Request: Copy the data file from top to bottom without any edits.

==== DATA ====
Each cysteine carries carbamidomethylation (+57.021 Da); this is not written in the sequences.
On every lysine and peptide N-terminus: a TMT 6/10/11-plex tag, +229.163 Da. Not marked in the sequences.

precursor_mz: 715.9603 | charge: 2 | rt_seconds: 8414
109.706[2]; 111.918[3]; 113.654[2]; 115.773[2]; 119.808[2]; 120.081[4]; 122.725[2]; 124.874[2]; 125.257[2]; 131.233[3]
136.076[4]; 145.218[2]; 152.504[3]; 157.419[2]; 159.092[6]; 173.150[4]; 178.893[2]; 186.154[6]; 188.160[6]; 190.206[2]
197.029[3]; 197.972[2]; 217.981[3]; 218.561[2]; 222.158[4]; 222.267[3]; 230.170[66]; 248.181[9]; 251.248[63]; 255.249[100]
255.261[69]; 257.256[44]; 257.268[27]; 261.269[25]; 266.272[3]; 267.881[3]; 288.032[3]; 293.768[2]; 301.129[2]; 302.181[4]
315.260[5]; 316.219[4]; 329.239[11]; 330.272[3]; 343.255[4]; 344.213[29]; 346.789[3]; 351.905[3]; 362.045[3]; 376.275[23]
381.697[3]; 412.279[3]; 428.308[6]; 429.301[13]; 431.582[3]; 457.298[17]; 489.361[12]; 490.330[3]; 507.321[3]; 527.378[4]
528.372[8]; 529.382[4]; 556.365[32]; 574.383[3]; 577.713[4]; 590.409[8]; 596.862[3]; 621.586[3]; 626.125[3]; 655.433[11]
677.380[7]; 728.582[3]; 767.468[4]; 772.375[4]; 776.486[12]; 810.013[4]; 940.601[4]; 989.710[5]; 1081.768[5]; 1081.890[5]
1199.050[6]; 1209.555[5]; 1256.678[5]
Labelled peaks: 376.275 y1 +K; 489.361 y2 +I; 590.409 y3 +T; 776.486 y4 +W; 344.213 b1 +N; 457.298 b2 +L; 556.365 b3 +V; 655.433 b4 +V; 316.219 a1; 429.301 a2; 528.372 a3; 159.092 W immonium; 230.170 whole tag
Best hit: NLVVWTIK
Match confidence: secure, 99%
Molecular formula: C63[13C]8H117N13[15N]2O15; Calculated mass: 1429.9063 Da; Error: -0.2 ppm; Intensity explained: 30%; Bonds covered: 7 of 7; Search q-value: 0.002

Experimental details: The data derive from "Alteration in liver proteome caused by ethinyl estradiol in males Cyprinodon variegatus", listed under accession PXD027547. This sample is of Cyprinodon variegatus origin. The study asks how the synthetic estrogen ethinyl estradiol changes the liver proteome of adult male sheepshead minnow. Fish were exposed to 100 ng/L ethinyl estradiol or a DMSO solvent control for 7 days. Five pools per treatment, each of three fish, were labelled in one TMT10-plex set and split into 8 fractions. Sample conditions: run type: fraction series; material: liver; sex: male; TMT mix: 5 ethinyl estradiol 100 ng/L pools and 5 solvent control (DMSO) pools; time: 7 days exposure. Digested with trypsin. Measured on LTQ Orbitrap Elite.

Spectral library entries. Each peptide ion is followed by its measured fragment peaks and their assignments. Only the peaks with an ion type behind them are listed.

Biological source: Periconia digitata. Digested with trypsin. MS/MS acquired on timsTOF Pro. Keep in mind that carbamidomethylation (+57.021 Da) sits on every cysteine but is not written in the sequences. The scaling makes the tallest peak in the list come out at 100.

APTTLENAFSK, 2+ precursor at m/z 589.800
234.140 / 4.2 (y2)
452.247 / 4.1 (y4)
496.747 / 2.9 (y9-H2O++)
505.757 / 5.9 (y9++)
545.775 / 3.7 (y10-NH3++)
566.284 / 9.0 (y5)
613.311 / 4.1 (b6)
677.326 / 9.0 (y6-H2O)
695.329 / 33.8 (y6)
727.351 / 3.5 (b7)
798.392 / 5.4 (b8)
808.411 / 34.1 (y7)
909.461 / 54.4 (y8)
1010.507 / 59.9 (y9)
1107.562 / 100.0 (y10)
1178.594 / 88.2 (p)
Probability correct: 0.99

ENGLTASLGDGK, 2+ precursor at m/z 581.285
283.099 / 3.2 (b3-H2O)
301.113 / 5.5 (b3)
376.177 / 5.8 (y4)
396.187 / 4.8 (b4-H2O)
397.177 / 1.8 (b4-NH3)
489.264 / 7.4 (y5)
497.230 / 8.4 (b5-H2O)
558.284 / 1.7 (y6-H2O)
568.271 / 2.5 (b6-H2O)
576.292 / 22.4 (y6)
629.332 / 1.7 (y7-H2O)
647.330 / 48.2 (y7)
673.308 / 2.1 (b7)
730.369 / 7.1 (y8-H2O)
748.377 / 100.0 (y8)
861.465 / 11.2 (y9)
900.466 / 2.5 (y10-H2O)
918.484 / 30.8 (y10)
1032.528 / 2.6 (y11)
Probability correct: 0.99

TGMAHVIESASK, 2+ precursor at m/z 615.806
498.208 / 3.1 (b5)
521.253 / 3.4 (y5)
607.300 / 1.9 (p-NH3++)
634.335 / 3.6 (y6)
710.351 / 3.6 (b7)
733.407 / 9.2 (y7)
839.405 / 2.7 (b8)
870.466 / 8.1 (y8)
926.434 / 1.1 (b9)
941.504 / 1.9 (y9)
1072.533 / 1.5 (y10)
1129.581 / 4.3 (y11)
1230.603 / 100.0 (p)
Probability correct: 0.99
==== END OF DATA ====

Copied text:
Each cysteine carries carbamidomethylation (+57.021 Da); this is not written in the sequences.
On every lysine and peptide N-terminus: a TMT 6/10/11-plex tag, +229.163 Da. Not marked in the sequences.

precursor_mz: 715.9603 | charge: 2 | rt_seconds: 8414
109.706[2]; 111.918[3]; 113.654[2]; 115.773[2]; 119.808[2]; 120.081[4]; 122.725[2]; 124.874[2]; 125.257[2]; 131.233[3]
136.076[4]; 145.218[2]; 152.504[3]; 157.419[2]; 159.092[6]; 173.150[4]; 178.893[2]; 186.154[6]; 188.160[6]; 190.206[2]
197.029[3]; 197.972[2]; 217.981[3]; 218.561[2]; 222.158[4]; 222.267[3]; 230.170[66]; 248.181[9]; 251.248[63]; 255.249[100]
255.261[69]; 257.256[44]; 257.268[27]; 261.269[25]; 266.272[3]; 267.881[3]; 288.032[3]; 293.768[2]; 301.129[2]; 302.181[4]
315.260[5]; 316.219[4]; 329.239[11]; 330.272[3]; 343.255[4]; 344.213[29]; 346.789[3]; 351.905[3]; 362.045[3]; 376.275[23]
381.697[3]; 412.279[3]; 428.308[6]; 429.301[13]; 431.582[3]; 457.298[17]; 489.361[12]; 490.330[3]; 507.321[3]; 527.378[4]
528.372[8]; 529.382[4]; 556.365[32]; 574.383[3]; 577.713[4]; 590.409[8]; 596.862[3]; 621.586[3]; 626.125[3]; 655.433[11]
677.380[7]; 728.582[3]; 767.468[4]; 772.375[4]; 776.486[12]; 810.013[4]; 940.601[4]; 989.710[5]; 1081.768[5]; 1081.890[5]
1199.050[6]; 1209.555[5]; 1256.678[5]
Labelled peaks: 376.275 y1 +K; 489.361 y2 +I; 590.409 y3 +T; 776.486 y4 +W; 344.213 b1 +N; 457.298 b2 +L; 556.365 b3 +V; 655.433 b4 +V; 316.219 a1; 429.301 a2; 528.372 a3; 159.092 W immonium; 230.170 whole tag
Best hit: NLVVWTIK
Match confidence: secure, 99%
Molecular formula: C63[13C]8H117N13[15N]2O15; Calculated mass: 1429.9063 Da; Error: -0.2 ppm; Intensity explained: 30%; Bonds covered: 7 of 7; Search q-value: 0.002

Experimental details: The data derive from "Alteration in liver proteome caused by ethinyl estradiol in males Cyprinodon variegatus", listed under accession PXD027547. This sample is of Cyprinodon variegatus origin. The study asks how the synthetic estrogen ethinyl estradiol changes the liver proteome of adult male sheepshead minnow. Fish were exposed to 100 ng/L ethinyl estradiol or a DMSO solvent control for 7 days. Five pools per treatment, each of three fish, were labelled in one TMT10-plex set and split into 8 fractions. Sample conditions: run type: fraction series; material: liver; sex: male; TMT mix: 5 ethinyl estradiol 100 ng/L pools and 5 solvent control (DMSO) pools; time: 7 days exposure. Digested with trypsin. Measured on LTQ Orbitrap Elite.

Spectral library entries. Each peptide ion is followed by its measured fragment peaks and their assignments. Only the peaks with an ion type behind them are listed.

Biological source: Periconia digitata. Digested with trypsin. MS/MS acquired on timsTOF Pro. Keep in mind that carbamidomethylation (+57.021 Da) sits on every cysteine but is not written in the sequences. The scaling makes the tallest peak in the list come out at 100.

APTTLENAFSK, 2+ precursor at m/z 589.800
234.140 / 4.2 (y2)
452.247 / 4.1 (y4)
496.747 / 2.9 (y9-H2O++)
505.757 / 5.9 (y9++)
545.775 / 3.7 (y10-NH3++)
566.284 / 9.0 (y5)
613.311 / 4.1 (b6)
677.326 / 9.0 (y6-H2O)
695.329 / 33.8 (y6)
727.351 / 3.5 (b7)
798.392 / 5.4 (b8)
808.411 / 34.1 (y7)
909.461 / 54.4 (y8)
1010.507 / 59.9 (y9)
1107.562 / 100.0 (y10)
1178.594 / 88.2 (p)
Probability correct: 0.99

ENGLTASLGDGK, 2+ precursor at m/z 581.285
283.099 / 3.2 (b3-H2O)
301.113 / 5.5 (b3)
376.177 / 5.8 (y4)
396.187 / 4.8 (b4-H2O)
397.177 / 1.8 (b4-NH3)
489.264 / 7.4 (y5)
497.230 / 8.4 (b5-H2O)
558.284 / 1.7 (y6-H2O)
568.271 / 2.5 (b6-H2O)
576.292 / 22.4 (y6)
629.332 / 1.7 (y7-H2O)
647.330 / 48.2 (y7)
673.308 / 2.1 (b7)
730.369 / 7.1 (y8-H2O)
748.377 / 100.0 (y8)
861.465 / 11.2 (y9)
900.466 / 2.5 (y10-H2O)
918.484 / 30.8 (y10)
1032.528 / 2.6 (y11)
Probability correct: 0.99

TGMAHVIESASK, 2+ precursor at m/z 615.806
498.208 / 3.1 (b5)
521.253 / 3.4 (y5)
607.300 / 1.9 (p-NH3++)
634.335 / 3.6 (y6)
710.351 / 3.6 (b7)
733.407 / 9.2 (y7)
839.405 / 2.7 (b8)
870.466 / 8.1 (y8)
926.434 / 1.1 (b9)
941.504 / 1.9 (y9)
1072.533 / 1.5 (y10)
1129.581 / 4.3 (y11)
1230.603 / 100.0 (p)
Probability correct: 0.99